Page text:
Some agency veterans remain skeptical, saying emojis are a good tool for general branding, but not for driving traffic in-store.

8. Who will dominate in social and ad spend in 2020?

Facebook will command 73.4% of social network ad spend in 2016, and the company will reach another major milestone this year when over half of the American population (50.3%) logs onto the platform at least once per month, eMarketer projects.

That level is expected to reach 53.1% by 2020, leaving it with a commanding grip on total social ad spend, with Instagram and Twitter lagging behind with 34.8% and 21.1% penetration rates, respectively, and Pinterest and Tumblr rounding out the top 5 platforms.

9. Boost your reach on Twitter with these seven easy, free tactics

Even with Twitter's new algorithm update, most tweets will still be arranged in real-time, meaning your message could fall on deaf ears if not published when people are looking. Luckily, we've got seven super easy ways to spread your message more broadly.

Covered in detail: timing your tweets, effectively repeating tweets, asking users for help, playing with visuals and more!

10. We'll wrap with a reminder about plagiarism in the digital world

French YouTube sensation Mathieu Richard was the target of outrage this week when people discovered he blatantly plagiarized creative videos of other, non-French YouTube stars like American Motoki Maxted. The controversy grew so large that Richard executed a French media blitz, where he defended himself but also acknowledged fault.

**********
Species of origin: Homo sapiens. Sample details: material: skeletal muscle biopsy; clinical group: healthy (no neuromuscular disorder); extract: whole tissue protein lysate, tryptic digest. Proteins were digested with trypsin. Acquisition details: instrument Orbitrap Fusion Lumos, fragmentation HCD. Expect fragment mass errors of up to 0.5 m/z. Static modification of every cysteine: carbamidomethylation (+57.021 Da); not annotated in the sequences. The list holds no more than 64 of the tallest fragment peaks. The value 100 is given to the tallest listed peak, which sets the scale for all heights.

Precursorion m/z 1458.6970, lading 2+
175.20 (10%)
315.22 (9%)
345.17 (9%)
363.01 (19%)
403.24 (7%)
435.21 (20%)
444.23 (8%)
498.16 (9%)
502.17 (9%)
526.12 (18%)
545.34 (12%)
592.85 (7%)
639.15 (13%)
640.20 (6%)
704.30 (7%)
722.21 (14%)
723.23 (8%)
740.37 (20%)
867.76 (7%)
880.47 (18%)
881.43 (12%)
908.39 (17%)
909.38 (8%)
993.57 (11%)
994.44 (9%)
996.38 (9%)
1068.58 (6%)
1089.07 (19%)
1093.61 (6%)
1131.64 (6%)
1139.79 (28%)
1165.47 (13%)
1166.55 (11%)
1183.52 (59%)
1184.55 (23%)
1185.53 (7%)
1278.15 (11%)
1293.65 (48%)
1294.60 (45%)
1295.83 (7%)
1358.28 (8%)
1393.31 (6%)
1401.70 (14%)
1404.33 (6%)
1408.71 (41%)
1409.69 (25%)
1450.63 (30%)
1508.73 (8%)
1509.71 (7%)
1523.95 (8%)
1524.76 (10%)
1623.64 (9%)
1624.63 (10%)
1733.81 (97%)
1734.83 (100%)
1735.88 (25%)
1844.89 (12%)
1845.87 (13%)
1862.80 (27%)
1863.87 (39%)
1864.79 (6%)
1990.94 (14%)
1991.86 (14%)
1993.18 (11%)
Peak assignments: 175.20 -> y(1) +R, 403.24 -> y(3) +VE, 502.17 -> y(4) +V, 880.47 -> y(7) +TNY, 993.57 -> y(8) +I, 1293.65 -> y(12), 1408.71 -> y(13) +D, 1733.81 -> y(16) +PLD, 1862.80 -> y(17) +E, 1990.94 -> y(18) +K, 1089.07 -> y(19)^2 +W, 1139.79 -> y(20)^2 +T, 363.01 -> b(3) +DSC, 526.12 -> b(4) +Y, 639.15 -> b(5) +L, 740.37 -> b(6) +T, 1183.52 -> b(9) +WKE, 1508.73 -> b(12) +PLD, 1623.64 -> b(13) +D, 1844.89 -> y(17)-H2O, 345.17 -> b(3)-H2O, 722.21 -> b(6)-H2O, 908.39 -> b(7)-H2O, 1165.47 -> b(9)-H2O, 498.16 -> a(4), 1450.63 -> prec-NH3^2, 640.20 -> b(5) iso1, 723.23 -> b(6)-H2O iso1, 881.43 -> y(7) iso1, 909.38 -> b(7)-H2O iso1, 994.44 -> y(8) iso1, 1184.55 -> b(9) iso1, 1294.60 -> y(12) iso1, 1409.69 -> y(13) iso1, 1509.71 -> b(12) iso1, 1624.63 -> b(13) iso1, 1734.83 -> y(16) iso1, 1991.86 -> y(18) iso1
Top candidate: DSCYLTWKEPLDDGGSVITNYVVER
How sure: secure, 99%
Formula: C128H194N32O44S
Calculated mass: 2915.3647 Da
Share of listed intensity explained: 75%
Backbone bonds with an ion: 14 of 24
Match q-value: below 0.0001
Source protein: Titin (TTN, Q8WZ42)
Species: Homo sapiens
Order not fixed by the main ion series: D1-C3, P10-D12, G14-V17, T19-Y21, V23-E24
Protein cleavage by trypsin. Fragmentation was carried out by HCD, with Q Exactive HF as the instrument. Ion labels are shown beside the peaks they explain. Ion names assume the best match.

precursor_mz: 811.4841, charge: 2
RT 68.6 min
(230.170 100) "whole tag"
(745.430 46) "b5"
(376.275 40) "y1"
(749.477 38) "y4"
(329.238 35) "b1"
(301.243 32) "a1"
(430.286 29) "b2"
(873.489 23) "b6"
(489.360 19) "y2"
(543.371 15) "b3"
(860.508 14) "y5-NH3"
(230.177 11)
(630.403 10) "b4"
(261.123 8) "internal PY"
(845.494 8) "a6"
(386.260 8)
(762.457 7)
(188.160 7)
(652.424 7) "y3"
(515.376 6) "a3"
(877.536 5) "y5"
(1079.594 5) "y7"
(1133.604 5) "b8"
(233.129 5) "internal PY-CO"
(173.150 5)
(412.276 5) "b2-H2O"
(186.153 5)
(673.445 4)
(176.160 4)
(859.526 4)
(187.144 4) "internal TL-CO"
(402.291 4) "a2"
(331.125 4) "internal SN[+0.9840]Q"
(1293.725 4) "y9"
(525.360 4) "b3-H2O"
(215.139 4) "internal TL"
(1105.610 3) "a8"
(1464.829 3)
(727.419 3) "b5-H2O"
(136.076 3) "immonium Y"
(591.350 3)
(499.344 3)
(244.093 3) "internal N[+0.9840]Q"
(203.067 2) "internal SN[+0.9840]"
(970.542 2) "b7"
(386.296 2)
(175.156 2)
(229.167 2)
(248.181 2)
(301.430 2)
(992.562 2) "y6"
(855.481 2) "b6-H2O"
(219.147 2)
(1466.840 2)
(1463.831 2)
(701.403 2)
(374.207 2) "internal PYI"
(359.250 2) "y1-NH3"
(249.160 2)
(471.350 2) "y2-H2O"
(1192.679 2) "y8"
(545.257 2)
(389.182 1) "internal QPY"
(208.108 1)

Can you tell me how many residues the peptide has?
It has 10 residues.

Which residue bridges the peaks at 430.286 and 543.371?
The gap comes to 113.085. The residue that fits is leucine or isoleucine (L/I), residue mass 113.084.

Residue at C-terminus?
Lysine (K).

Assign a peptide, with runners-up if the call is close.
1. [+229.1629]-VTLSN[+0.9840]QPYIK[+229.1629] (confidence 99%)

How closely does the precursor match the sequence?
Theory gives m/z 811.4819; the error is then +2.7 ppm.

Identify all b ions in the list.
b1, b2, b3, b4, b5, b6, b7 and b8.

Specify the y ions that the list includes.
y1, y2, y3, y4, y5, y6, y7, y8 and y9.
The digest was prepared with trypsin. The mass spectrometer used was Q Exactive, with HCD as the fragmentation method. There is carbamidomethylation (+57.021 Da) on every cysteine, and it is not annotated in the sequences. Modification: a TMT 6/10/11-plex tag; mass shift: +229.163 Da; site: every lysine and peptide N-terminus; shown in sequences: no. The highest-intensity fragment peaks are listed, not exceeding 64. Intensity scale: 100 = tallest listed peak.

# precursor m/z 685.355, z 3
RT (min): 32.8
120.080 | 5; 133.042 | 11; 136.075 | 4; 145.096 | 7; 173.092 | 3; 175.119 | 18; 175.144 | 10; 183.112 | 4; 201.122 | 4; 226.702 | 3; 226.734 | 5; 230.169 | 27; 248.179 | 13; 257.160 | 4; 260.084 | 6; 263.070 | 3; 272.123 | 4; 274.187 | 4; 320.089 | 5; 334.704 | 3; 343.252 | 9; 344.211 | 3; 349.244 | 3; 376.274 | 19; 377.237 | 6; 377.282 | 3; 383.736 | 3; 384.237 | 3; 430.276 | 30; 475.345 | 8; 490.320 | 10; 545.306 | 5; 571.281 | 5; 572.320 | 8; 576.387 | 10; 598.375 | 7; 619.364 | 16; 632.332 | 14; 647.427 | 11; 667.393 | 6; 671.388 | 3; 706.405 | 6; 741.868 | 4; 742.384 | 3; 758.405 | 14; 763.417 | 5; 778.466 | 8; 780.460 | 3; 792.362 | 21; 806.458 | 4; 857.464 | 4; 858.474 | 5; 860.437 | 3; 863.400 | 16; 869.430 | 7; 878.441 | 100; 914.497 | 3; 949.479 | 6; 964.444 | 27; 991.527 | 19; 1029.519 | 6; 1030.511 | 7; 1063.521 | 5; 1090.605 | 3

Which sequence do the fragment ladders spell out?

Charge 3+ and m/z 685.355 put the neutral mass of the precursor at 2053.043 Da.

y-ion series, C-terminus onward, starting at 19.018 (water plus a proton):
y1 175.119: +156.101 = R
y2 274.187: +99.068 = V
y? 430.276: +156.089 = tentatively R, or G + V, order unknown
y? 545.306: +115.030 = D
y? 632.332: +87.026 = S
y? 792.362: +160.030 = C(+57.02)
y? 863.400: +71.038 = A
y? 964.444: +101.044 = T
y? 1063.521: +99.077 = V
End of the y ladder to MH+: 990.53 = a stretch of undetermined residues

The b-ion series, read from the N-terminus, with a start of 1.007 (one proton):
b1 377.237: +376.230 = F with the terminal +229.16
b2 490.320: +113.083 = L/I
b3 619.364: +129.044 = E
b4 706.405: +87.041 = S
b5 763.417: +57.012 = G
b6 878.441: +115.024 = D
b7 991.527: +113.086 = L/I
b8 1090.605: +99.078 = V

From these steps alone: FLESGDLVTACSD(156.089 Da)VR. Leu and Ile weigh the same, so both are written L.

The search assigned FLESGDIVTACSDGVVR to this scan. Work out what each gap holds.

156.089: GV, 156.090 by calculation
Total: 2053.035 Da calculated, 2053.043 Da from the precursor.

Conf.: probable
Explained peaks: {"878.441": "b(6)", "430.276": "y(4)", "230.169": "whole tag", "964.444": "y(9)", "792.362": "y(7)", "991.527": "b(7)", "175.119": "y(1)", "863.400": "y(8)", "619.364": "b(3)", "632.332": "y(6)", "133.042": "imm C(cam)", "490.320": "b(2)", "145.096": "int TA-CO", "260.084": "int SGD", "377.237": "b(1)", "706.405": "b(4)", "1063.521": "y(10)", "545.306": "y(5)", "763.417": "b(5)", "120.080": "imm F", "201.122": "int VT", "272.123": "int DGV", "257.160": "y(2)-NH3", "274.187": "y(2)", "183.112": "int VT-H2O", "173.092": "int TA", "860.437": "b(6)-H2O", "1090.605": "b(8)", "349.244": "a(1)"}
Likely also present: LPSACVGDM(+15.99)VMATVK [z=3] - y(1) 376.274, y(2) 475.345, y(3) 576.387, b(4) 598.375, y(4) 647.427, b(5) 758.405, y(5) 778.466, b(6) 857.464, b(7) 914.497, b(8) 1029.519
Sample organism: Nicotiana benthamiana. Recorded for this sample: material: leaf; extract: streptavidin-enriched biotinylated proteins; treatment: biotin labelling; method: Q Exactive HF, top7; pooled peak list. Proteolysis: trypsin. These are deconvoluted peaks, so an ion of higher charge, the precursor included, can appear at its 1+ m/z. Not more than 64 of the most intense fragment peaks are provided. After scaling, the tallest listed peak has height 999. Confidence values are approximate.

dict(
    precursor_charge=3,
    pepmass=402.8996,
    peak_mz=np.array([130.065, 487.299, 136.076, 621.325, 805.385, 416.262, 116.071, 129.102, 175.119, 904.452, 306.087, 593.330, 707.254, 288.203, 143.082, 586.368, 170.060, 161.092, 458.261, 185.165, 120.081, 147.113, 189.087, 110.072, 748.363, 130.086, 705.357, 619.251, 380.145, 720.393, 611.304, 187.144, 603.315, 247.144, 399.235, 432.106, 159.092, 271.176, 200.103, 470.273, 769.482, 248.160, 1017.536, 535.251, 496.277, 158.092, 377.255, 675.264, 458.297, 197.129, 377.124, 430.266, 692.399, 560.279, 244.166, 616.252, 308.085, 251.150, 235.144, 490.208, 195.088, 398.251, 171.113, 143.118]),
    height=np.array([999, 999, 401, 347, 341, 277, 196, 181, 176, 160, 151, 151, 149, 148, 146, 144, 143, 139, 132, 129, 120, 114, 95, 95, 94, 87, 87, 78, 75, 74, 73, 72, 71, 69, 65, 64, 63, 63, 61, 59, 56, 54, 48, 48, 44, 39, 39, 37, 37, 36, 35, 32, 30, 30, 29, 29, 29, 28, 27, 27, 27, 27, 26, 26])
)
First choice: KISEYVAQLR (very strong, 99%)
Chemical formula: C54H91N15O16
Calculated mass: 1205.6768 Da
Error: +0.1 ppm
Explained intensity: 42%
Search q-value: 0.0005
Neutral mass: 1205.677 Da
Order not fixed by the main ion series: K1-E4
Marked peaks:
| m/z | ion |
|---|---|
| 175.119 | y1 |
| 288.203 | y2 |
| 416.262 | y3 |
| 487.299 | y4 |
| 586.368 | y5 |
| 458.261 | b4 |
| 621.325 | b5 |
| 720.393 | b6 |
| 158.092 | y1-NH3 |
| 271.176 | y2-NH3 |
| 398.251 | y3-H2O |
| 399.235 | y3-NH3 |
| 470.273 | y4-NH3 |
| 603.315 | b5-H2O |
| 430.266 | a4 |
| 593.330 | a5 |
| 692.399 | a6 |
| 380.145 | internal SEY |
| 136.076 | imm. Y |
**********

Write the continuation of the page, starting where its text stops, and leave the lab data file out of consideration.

This serves as a good reminder for all of us using content marketing to drive engagement: It's easy to appropriate other creative ideas and concepts that are gaining lots of traction, but the lines are thin between learning from pros, paying homage, and flagrantly stealing the storytelling. The Content Marketing Institute has a great piece on how to use content that didn't originate with you—whether that means taking the 100% legal route with resources like Creative Commons, or getting an informal OK via social channels. (Alternatively, you can always directly contract the work's originator or openly cite them as inspiration. Even if you follow the latter route, remember to work on making an idea yours versus using another one wholesale.) Watch how these constraints evolve, and remember to respect fellow creators!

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#SocialSkim: How Twitter's New Algorithm Works, Plus 10 More Stories in This Week's Roundup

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image of Christian Neri

Christian Neri is a digital marketing professional in the film & television industry, and a contributor to MarketingProfs. An American expat in Paris, he recently completed his MS in digital marketing at IÉSEG School of Management.

Instagram: @christianneri

Twitter: @christianneri